Of later years my thoughts and attention have been called more particularly to foreign missionary work. When my dear friend, Miss Hillmon, left Orleans, on her way to Africa, my heart was stirred. I. longed to go too and work for the elevation and salvation of my own race. All the years she was in Africa I was in close correspondence with her, and felt that in spirit, if not in bodily presence, I was by her side. Since, I have had the pleasure of meeting several dlfferent missionaries from Africa, India, and. China, and have come to feel a deep interest in every heathen land. Since I can never go myself to carry the Gospel to the heathen, I esteem it a great privilege to help hold the ropes in this country, and to pray for and encourage those who go.
As I look back over my past life, and remember how good the Lord has been to me through all my sufferings, I am made to wonder. But if He can get any glory out of my life I shall be satisfied. There have been persons who would say to my mother, "Why don't you take her to the show or museum? That wouldn't be any harm and you could make your living easily." Others would say, "There is a fortune in that girl." Quite recently a gentleman said to my niece, as he saw me for the first time, "There is ready money."
But, dear reader, God did not create me for this purpose. He created me for His glory, and if I can be a help to any one, and if God can get glory to His name out of my life, amen! To this end shall I live. It has never been a temptation to me to want to go with a show or to be in a museum for money making purposes. I once went to a museum in Chicago just to see and learn. I was asked by one there why I did not speak to the manager and get a place in the museum, and make lots of money. Oh, no! Such places are not for me. God wants me to live for Him, and I could not do it there. I must keep separated from the world. "Wherefore come out from among them and be ye separate, saith the Lord, and touch not the unclean thing; and I will receive you; and will be a father unto you, and ye shall be my sons and daughters, saith the Lord Almighty." The love of God in my heart keeps me from wanting to do the things that God disapproves and I love to do the things that He approves.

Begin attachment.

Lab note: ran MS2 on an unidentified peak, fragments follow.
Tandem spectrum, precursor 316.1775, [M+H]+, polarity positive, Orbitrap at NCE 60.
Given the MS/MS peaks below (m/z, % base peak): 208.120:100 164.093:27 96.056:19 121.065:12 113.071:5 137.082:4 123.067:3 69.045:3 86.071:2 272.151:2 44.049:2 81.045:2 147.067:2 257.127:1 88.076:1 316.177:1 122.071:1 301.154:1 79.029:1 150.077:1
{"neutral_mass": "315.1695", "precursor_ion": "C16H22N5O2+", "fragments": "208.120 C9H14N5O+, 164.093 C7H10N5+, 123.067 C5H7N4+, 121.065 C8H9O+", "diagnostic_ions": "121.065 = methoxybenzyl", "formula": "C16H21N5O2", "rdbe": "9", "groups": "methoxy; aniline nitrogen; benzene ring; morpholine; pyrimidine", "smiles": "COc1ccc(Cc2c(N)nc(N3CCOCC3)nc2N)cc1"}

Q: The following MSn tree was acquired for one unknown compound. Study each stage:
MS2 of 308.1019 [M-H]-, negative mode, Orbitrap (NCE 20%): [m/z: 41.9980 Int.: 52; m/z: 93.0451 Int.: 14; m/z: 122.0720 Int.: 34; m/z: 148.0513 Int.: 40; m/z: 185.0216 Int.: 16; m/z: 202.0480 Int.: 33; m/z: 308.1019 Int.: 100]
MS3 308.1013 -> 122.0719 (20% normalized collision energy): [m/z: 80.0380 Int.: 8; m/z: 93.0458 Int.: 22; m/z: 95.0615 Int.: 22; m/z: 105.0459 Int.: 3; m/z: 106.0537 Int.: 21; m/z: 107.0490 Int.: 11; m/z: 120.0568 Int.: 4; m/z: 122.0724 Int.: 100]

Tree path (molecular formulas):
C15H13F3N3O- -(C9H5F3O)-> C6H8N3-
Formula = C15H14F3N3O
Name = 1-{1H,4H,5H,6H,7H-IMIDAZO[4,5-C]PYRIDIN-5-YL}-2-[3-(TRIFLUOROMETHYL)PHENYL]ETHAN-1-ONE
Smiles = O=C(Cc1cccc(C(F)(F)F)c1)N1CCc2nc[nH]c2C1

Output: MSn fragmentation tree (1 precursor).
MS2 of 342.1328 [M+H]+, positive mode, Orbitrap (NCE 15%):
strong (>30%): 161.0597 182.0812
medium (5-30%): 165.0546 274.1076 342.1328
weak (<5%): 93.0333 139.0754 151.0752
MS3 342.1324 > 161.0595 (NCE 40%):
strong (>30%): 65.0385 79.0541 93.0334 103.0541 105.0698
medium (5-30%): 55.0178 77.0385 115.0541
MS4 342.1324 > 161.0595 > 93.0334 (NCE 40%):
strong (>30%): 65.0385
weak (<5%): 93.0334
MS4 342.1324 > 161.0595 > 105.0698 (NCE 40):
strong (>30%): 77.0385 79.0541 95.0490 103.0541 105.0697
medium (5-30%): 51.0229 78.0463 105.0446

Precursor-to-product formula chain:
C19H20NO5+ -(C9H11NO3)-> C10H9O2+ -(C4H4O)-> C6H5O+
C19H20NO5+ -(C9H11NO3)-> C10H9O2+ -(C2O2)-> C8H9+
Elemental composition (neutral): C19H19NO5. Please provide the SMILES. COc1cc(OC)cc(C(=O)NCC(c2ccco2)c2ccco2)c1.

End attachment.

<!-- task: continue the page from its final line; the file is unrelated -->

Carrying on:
Some wonder how I can be happy in my condition. It is the sunlight of God in my soul that makes me happy. It would be hard to live without the Lord. I get much pleasure from the reading of good books. I enjoy looking at the beautiful things in nature and in art. I love to listen to the singing of the birds and to sweet music. In fact many pleasures come to me through the five senses, of which I have full use. Then too, I have good use of my hands and can work and earn a little. And of the little I earn, the Lord gets the tenth. That is His. I am so thankful that the Lord enables me to work in this way. For if I could not use my hands, or if I could not read, time would drag heavily, and life would become very monotonous. The work I do is knitting, crocheting, fancy work, and making horse hair watch chains. The Lord always provides a way for His children.
And then I am blessed in having a host of friends. Every one is so good to me, and seeks to make my life pleaaant and cheerful. I have many pleasant hours with the teachers and students of the Orleans Seminary. I can never forget them. They have been such a help to me.
Another blessing I enjoy is a comfortable home, just a few rods from the seminary, where I attend Sunday School and church. Our home is a home where the Lord has come to dwell. Our family is small now. A part have crossed over the river. There are five girls left, myself and four sisters, three of whom are married. Our family now at home consists of mother, myself, and Sister Katie, my faithful attendant. I am thankful to God that He has spared to me my dear mother and sister, who have cared for me so kindly and tenderly all these years. In all of my helplessness, and now more especially in mother's old age and failing health, Katie has been and is today our cheerful and faithful standby. She has surely had abundant opportunities for the exercise of patience. Of her it shall be said, "She hath done what she could." "Inasmuch as ye have done it unto one of the least of these my brethren, ye have done it unto me."
|Back||Table of Contents||Next|